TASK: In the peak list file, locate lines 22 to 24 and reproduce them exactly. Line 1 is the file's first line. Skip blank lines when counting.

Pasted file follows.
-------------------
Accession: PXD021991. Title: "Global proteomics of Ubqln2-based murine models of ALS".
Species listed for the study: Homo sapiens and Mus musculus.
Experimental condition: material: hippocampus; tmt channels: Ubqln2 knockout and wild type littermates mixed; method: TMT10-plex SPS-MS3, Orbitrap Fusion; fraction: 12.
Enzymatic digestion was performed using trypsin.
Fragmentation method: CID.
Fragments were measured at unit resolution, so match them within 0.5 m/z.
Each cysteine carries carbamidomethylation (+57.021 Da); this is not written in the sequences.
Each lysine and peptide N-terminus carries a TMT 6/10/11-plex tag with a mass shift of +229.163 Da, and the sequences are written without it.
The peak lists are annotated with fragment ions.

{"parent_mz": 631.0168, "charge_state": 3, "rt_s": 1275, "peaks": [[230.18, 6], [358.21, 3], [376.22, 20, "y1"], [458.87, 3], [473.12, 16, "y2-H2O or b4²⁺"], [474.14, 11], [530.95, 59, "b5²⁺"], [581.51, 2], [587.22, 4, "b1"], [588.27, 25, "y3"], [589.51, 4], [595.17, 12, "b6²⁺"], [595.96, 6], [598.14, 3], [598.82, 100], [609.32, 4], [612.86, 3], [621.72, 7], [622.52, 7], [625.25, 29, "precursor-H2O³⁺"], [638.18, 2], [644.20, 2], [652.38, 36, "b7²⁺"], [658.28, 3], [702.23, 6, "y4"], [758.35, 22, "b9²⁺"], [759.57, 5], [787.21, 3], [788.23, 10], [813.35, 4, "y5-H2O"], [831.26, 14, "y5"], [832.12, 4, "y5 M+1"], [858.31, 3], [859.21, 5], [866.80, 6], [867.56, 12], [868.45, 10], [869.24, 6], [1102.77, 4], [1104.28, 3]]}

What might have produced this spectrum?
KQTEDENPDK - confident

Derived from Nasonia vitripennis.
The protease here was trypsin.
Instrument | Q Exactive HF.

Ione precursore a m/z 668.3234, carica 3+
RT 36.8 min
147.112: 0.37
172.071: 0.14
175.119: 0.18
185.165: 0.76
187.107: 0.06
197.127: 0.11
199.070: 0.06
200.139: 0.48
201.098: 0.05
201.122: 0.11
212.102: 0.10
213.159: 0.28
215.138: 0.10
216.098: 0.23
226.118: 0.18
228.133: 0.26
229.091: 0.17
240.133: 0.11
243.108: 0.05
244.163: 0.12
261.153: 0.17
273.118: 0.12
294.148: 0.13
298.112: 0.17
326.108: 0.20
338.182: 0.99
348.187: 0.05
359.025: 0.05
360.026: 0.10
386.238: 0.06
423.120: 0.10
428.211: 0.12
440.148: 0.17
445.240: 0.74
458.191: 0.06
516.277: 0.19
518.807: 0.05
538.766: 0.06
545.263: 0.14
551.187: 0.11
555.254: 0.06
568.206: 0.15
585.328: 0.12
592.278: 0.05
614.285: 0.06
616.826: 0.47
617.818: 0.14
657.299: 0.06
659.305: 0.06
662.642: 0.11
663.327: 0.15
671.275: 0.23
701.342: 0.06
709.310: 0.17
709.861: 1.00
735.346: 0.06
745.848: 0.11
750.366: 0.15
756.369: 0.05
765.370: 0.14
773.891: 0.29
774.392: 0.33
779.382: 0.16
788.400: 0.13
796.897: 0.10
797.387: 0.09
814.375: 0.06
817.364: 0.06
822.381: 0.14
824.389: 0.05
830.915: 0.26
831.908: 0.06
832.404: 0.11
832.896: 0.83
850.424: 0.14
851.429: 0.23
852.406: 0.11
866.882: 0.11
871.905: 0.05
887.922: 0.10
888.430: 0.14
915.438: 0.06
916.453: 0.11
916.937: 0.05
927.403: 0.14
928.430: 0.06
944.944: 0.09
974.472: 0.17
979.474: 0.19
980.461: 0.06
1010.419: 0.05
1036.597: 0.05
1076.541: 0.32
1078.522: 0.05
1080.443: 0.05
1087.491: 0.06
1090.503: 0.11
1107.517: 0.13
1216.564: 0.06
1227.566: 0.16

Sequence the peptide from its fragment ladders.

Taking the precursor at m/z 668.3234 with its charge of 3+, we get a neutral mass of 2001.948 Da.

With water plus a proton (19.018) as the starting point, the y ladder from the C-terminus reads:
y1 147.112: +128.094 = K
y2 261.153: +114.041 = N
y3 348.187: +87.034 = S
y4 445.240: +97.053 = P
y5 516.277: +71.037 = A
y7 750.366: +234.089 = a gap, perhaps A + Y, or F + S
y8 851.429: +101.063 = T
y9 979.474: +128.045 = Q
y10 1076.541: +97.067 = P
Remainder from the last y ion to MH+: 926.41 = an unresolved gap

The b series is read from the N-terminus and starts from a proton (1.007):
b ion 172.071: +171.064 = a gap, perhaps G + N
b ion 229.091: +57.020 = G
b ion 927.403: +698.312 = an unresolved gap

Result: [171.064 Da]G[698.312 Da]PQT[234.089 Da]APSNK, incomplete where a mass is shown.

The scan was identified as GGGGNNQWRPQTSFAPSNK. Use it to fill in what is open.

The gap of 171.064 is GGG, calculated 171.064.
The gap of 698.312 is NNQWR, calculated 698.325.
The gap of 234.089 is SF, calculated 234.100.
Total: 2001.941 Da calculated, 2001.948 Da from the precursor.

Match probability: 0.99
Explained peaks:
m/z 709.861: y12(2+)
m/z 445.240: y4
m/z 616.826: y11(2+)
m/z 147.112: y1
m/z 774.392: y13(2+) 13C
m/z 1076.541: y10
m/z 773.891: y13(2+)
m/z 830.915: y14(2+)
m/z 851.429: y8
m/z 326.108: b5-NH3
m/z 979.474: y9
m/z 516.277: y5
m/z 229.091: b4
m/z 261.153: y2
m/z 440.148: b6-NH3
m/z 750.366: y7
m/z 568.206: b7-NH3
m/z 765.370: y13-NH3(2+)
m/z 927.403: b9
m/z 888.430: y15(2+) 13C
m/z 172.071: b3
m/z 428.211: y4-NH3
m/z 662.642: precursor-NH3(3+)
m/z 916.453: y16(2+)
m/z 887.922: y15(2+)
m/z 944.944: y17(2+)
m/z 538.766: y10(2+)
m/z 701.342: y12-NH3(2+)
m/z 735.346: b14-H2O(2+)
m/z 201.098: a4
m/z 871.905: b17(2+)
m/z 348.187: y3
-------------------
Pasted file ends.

187.107: 0.06
197.127: 0.11
199.070: 0.06